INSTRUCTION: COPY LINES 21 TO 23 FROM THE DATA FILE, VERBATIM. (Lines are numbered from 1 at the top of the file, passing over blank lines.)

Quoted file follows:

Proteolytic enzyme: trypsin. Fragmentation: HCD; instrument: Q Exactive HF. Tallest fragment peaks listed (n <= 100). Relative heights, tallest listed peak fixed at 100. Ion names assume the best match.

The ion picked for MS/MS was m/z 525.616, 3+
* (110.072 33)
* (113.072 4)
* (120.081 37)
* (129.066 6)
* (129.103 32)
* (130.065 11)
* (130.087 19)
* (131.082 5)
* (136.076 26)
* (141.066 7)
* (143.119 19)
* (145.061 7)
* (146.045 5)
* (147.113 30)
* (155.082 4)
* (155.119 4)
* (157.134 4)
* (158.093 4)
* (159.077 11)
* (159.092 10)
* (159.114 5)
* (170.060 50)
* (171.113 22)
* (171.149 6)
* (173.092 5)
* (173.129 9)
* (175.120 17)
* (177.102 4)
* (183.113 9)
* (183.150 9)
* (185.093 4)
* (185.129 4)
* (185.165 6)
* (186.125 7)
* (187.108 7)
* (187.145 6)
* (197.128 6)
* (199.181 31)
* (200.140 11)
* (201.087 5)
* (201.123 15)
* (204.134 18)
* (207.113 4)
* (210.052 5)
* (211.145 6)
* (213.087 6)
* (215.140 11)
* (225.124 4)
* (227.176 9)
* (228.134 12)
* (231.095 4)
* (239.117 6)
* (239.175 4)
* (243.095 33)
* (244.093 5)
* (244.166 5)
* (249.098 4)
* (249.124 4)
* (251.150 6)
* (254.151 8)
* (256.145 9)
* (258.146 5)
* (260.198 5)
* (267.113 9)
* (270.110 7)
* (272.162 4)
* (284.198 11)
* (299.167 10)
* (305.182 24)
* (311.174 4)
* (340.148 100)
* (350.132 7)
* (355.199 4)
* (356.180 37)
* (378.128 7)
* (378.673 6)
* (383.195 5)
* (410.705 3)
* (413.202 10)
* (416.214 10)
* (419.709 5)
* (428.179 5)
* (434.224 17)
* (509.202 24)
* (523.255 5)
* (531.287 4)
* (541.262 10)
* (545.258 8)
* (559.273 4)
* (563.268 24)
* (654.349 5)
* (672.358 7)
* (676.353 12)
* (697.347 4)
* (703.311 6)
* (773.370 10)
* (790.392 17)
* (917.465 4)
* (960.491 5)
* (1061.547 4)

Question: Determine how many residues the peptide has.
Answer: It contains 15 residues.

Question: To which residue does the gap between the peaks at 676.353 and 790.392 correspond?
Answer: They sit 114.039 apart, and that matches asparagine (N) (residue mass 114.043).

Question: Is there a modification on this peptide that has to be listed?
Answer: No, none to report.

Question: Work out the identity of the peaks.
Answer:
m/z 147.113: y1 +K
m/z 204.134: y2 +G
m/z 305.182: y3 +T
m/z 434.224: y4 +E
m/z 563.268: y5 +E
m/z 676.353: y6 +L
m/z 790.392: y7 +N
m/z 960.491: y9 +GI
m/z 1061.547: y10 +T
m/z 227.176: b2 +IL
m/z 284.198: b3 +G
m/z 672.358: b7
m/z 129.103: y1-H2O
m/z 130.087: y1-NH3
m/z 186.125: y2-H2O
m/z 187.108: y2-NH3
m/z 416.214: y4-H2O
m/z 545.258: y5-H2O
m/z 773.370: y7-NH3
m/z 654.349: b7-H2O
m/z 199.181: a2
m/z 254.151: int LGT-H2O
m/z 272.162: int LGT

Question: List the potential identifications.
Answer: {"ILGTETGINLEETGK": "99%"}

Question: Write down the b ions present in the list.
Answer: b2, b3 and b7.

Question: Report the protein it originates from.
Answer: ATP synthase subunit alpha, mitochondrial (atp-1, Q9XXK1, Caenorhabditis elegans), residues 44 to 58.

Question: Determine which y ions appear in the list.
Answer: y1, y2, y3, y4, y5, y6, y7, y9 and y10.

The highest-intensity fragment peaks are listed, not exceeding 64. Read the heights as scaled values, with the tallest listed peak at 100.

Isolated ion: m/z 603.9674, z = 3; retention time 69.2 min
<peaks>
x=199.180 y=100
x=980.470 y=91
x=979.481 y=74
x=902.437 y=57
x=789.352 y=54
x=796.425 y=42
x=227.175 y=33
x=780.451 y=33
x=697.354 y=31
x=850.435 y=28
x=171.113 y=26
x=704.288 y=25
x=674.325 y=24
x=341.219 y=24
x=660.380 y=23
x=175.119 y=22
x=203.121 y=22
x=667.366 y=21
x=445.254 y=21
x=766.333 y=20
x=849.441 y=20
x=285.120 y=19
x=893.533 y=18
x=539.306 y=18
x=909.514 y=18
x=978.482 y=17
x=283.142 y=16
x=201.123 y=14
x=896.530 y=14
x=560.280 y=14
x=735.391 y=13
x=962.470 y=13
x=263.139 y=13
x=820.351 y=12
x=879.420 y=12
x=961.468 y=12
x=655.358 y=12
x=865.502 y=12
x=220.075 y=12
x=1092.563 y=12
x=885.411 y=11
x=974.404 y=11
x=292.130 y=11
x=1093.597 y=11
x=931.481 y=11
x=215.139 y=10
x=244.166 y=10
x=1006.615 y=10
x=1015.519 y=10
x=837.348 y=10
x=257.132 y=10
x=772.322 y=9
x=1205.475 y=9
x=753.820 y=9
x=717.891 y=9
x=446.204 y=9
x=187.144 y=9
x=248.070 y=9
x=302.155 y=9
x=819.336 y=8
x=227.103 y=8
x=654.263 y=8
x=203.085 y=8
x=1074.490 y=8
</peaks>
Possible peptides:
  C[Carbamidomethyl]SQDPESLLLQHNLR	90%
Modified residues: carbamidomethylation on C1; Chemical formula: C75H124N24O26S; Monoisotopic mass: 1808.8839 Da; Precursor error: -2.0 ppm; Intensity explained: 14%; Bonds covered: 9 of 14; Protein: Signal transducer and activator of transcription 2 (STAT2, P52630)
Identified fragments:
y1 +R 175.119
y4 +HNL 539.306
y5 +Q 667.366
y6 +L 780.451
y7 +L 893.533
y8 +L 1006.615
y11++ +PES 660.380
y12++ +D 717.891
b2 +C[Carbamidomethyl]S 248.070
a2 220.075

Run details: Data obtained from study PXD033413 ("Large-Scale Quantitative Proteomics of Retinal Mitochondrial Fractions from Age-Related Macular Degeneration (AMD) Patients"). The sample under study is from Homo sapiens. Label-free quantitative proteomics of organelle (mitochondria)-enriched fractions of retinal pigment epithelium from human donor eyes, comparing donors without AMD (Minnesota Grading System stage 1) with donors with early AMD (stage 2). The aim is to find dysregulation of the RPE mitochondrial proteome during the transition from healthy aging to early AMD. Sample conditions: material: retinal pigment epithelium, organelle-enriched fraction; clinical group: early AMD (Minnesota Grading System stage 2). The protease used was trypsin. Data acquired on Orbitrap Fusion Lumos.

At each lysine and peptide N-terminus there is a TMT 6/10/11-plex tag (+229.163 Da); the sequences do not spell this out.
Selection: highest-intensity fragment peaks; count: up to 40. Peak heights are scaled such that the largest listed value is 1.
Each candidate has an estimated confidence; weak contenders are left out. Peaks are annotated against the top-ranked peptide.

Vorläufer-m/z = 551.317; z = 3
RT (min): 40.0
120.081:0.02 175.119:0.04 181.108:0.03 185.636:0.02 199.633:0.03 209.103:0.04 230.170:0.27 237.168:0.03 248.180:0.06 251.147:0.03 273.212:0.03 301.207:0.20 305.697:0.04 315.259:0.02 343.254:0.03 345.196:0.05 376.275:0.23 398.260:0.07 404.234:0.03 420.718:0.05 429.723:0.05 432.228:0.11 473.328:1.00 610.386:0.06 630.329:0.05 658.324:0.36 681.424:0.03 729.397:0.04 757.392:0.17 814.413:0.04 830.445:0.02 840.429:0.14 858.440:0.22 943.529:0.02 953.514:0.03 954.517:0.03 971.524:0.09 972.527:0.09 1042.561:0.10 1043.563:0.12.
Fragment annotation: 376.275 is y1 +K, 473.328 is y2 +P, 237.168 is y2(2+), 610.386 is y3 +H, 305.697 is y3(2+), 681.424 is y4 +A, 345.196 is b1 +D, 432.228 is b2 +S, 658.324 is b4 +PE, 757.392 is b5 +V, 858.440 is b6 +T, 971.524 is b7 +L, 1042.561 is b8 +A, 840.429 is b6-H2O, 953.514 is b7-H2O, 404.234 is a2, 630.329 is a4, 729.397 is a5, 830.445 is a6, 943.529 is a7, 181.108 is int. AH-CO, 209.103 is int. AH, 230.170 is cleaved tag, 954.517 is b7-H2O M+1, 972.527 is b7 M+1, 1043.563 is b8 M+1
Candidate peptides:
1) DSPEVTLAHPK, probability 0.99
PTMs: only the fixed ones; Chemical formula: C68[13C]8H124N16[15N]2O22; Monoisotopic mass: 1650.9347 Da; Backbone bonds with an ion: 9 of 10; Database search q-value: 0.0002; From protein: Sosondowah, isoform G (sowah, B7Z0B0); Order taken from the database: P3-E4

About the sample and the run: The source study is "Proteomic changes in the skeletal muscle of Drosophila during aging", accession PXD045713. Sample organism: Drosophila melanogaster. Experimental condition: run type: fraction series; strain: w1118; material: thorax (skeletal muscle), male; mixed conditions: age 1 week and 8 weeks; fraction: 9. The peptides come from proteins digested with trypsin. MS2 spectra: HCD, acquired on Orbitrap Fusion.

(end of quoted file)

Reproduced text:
* (159.077 11)
* (159.092 10)
* (159.114 5)